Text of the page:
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Zeitschrift: Jahrgang 13, 2016, Heft 1

Hitlers "Mein Kampf" / Hitlers "Mein Kampf"

Einführung | Editorial Open Access

Aufsätze / Articles

Othmar Plöckinger:
Zur internationalen Rezeption von „Mein Kampf“ vor 1945 (S. 11–44)

This contribution is dedicated to the international distribution and reception of Hitler’s book “Mein Kampf” prior to 1945. Apart from the Allied states of World War II, also the Arab countries are dealt with, as well as India, Italy, Japan, China and the Vatican. Apart from the publication history of the book, also the question of its interpretation in the various states is pursued. The idea that the book was a result of the radical atmosphere of the early 1920s and was no longer to be taken seriously in the 1930s was contradicted by solemn warnings that the Reich’s Chancellor, Adolf Hitler, would unswervingly keep to the goals formulated in “Mein Kampf”.

Wolfram Pyta / Carolin Lange:
Die darstellungstechnische Seite von „Mein Kampf“ (S. 45–70)

This article argues that there is an astonishing discrepancy between Hitler’s grandiose public behavior and his inhibited process of writing. His author awareness remains quite evasive and it is not confident. While writing “Mein Kampf” at Landsberg, Hitler takes great pains to destroy most of the written evidence by discarding his drafts and sketches. This restrained behavior might be understandable for a not yet established writer. However, after the implimentation of his dictatorship, this behavior gets rather bizarre: While “Mein Kampf” becomes a monolithic and canonical text, it must not be interpreted, commented on, or officially altered at the same time.

Hermann Glaser:
Zur Genealogie von Hitlers Hetzschrift „Mein Kampf“ (S. 71–84)

Being the incarnation of bourgeois ordinariness, Hitler was not an ingenious seducer but most of all the abysmal German philistine. What made his book “Mein Kampf” so successful was the fact that there was no need to read it. The attitude towards life and ideology of wide parts of the German people were congruent with that what was presented and propagated in “Mein Kampf”. The book offered all that what thrills the philistine: abysmal vulgarities, resentments expressed by inappropriate metaphors, endless rants, rhetorically prettied up platitudes. This way Hitler’s mediocrity became the fate of a nation which allowed him to step by step dissuade it from humanity and culture. The rise of National Socialism did not require any kind of skilful seduction, no ingenious demonism or mendacity. All Hitler had to do was being himself: mediocre, primitive, without any virtues or merits.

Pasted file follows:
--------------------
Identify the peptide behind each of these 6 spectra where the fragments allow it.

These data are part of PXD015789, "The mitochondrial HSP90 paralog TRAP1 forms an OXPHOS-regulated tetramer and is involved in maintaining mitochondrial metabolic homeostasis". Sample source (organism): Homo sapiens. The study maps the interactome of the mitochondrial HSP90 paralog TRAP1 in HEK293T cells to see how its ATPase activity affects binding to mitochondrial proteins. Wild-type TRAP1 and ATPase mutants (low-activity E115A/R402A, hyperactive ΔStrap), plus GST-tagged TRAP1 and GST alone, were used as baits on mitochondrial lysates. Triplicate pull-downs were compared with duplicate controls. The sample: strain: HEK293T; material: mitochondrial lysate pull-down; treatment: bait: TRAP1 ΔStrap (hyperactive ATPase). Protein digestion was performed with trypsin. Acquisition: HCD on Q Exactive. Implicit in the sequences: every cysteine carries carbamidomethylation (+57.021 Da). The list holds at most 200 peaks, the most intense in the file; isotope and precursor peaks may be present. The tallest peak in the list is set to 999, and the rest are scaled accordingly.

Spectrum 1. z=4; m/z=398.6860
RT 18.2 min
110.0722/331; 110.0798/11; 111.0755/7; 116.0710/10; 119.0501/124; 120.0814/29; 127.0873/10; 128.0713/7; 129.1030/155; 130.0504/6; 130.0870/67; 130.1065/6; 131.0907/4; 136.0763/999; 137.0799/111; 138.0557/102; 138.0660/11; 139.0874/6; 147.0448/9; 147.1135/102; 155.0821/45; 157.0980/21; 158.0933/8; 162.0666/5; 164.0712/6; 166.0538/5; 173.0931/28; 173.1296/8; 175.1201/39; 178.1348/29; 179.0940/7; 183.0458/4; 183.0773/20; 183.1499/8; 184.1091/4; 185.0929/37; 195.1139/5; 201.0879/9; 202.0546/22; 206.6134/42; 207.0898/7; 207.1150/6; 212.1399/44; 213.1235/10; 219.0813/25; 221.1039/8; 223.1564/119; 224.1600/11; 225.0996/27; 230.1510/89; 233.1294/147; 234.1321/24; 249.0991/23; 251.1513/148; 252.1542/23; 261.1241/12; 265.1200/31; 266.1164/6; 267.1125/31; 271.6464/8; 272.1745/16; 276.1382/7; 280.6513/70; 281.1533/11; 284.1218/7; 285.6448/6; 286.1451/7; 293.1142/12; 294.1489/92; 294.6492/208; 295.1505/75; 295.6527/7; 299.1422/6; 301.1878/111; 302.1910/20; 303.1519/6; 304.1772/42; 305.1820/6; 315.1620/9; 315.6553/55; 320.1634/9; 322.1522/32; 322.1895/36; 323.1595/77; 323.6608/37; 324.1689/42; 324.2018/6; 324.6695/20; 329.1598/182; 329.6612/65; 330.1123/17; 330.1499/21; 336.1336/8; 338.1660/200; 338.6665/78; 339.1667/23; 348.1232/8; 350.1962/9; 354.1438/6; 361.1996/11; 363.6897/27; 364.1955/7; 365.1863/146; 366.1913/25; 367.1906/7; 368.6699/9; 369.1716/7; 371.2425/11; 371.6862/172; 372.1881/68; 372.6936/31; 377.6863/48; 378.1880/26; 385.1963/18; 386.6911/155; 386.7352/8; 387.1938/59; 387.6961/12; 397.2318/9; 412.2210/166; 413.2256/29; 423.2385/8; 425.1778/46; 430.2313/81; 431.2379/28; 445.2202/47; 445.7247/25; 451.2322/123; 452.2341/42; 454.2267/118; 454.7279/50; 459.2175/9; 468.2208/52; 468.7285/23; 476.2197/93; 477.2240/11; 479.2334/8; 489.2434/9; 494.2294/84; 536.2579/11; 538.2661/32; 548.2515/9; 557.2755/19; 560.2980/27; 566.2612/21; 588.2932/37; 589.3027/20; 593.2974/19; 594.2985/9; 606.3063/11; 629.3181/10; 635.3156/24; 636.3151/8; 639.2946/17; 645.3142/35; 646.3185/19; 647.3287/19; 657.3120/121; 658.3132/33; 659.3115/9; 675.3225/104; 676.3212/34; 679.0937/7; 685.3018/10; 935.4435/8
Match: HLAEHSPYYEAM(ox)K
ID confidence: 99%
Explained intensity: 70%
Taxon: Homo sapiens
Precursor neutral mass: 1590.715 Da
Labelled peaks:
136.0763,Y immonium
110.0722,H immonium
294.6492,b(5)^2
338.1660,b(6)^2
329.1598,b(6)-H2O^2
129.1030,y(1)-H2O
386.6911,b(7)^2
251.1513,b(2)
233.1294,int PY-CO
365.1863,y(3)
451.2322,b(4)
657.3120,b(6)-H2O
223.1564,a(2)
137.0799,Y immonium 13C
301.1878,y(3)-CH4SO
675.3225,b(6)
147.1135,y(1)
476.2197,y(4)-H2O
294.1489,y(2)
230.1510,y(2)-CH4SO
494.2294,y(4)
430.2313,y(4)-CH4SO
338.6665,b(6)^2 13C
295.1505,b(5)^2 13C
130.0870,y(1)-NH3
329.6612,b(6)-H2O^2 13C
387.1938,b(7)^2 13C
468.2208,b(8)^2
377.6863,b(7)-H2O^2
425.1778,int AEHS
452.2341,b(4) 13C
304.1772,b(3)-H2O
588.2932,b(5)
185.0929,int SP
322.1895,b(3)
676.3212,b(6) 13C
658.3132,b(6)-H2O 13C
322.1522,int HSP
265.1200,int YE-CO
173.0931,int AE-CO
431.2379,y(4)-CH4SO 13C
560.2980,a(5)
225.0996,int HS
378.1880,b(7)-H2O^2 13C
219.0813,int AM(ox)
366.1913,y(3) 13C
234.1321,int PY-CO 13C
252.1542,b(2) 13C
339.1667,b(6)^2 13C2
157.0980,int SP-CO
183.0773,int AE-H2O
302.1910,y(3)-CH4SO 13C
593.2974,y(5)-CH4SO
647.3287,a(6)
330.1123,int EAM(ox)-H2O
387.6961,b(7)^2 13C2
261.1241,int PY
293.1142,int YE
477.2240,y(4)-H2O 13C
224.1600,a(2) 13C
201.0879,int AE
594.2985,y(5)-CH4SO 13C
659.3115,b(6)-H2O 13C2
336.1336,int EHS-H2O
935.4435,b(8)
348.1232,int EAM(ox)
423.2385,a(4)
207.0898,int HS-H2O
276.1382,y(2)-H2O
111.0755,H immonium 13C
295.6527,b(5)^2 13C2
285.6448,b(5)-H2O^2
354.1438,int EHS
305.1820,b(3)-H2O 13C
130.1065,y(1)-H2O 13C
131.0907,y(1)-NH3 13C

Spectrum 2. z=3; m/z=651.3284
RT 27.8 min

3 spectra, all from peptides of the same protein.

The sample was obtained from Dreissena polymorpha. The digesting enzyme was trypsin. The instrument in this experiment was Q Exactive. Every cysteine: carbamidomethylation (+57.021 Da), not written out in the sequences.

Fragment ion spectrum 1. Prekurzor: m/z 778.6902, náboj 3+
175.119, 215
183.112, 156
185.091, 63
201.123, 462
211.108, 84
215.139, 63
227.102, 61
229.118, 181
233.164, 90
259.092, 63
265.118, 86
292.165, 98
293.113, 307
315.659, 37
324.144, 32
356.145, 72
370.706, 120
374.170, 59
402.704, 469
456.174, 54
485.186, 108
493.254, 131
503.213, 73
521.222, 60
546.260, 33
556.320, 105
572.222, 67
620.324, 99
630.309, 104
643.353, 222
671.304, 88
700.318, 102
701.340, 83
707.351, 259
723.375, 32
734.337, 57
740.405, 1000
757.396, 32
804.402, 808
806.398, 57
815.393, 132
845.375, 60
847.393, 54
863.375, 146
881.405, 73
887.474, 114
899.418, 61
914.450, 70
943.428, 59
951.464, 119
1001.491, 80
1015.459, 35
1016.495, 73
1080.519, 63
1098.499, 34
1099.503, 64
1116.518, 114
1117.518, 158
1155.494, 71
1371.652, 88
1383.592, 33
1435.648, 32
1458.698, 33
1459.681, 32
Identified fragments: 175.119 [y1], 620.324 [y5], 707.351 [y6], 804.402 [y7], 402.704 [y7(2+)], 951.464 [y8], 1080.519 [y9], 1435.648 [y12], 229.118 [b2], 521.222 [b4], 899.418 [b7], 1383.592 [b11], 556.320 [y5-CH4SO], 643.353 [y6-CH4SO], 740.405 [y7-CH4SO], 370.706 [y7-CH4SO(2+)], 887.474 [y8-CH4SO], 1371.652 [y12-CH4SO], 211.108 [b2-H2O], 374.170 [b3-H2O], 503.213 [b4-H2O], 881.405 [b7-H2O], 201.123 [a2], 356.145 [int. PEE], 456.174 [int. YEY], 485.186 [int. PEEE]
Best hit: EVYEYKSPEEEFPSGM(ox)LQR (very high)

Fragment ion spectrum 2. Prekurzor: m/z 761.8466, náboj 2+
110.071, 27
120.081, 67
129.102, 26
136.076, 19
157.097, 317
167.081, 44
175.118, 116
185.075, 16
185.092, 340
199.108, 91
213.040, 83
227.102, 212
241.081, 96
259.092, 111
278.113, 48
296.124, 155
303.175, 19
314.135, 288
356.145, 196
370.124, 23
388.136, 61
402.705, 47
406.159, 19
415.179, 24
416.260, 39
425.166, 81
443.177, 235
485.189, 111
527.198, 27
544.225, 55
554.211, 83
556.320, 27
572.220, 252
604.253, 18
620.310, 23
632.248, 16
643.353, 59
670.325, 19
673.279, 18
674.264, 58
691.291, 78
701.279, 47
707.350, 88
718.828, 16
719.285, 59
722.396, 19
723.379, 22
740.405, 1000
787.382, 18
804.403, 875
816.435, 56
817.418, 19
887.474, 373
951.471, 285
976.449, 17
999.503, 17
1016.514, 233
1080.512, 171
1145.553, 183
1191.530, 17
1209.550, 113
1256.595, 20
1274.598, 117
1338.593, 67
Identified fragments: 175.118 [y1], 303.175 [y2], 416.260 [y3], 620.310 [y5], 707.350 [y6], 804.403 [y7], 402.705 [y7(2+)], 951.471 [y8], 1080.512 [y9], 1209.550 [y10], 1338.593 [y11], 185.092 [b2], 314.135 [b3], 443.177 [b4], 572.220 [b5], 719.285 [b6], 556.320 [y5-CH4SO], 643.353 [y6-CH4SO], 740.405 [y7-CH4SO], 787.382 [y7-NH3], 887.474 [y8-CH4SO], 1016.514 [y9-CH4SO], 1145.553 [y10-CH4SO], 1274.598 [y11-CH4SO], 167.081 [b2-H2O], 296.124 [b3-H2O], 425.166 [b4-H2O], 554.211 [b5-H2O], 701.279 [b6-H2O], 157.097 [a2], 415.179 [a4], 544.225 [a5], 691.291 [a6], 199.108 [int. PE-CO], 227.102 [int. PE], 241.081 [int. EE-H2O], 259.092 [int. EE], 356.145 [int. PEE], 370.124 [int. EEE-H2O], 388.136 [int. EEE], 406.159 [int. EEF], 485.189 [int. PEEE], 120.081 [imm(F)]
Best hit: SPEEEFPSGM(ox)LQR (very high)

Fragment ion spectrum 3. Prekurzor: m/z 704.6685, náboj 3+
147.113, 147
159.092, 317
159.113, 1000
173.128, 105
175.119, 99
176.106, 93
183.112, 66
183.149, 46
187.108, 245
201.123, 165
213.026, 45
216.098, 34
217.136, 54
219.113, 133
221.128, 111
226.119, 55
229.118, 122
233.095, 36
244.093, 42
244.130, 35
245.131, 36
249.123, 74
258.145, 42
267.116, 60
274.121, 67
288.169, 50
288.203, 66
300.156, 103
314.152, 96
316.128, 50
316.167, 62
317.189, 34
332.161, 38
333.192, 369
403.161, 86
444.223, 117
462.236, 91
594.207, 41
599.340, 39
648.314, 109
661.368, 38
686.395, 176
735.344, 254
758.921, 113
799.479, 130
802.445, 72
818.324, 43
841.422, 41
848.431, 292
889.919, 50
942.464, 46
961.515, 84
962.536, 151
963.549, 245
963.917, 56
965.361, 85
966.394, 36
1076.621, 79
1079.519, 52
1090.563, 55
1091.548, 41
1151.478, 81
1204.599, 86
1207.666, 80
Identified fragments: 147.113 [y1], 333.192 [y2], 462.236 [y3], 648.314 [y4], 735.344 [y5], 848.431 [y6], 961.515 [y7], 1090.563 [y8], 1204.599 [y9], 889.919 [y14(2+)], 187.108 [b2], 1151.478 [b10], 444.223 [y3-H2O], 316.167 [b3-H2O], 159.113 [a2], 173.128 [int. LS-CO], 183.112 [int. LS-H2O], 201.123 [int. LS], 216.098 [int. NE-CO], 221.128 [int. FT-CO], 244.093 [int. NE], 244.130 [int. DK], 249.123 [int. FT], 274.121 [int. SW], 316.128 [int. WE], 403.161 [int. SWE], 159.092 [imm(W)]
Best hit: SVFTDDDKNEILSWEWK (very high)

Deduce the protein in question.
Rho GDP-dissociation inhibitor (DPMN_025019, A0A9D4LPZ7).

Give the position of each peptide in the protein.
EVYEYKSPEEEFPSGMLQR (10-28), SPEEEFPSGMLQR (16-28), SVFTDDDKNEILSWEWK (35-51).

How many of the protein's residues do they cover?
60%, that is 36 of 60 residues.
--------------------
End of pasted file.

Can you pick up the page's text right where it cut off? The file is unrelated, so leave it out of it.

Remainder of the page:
Barbara Zehnpfennig:
Die Bedeutung des Kampfes in Hitlers Denken (S. 85–106)

Hitler’s “Mein Kampf” makes obvious that the idea of fighting is crucial for his ideology: Fighting secures the continued xistence and progress of mankind. Ideologies such as Marxism on the other hand, which try to abandon fighting, are the cause of the decline and fall of mankind. Hitler’s own fight was directed against Marxism and its – alleged – Jewish originators. This requires the melting of the people into a fighting community – this provided the basis for Hitler’s programme of Gleichschaltung” and the inner homogenisation of the German nation.

Manfred Zeidler:
Adolf Hitlers „Mein Kampf“ als Blaupause nationalsozialistischer Politik? Einige Betrachtungen zur Außenpolitik (S. 107–122)

In November, 1938, during a conversation with a South-African politician, which was mostly about the German-British elations in those days, Hitler confessed that meanwhile he had “reluctantly […] started to liquidate the work of his youth”. Against the background of this statement it must be analysed in how far Hitler’s original foreign-political ideas and goals of the mid-1920s had changed until the beginning of the war in 1939. This holds in particular for the prospects of his alliance policy as well as, quite particularly, the intended schedule of the realisation of his power-political intentions.

Buchbesprechungen / Book Reviews

Adolf Hitler, Mein Kampf. Eine kritische Edition.
München/Berlin (Institut für Zeitgeschichte, Selbstverlag) 2016 / Autor: Christian Hartmann, Thomas Vordermayer, Othmar Plöckinger, Roman Töppel
Rezension: Clemens Vollnhals (S. 125–128)

„Mein Kampf“ – Die Karriere eines deutschen Buches
Stuttgart (Klett-Cotta) 2015 / Autor: Sven Felix Kellerhoff
Rezension: Roman Töppel (S. 128–131)

Hitler: Der Künstler als Politiker und Feldherr. Eine Herrschaftsanalyse
München (Siedler-Verlag) 2015 / Autor: Wolfram Pyta
Rezension: Manfred Zeidler (S. 131–136)

Hitler: Biographie
Berlin (Siedler-Verlag) 2015 / Autor: Peter Longerich
Rezension: Enrico Syring (S. 137–138)

Hitlers Theologie
Würzburg (Echter-Verlag) 2008 / Autor: Rainer Bucher
Rezension: Gerhard Lindemann (S. 139–141)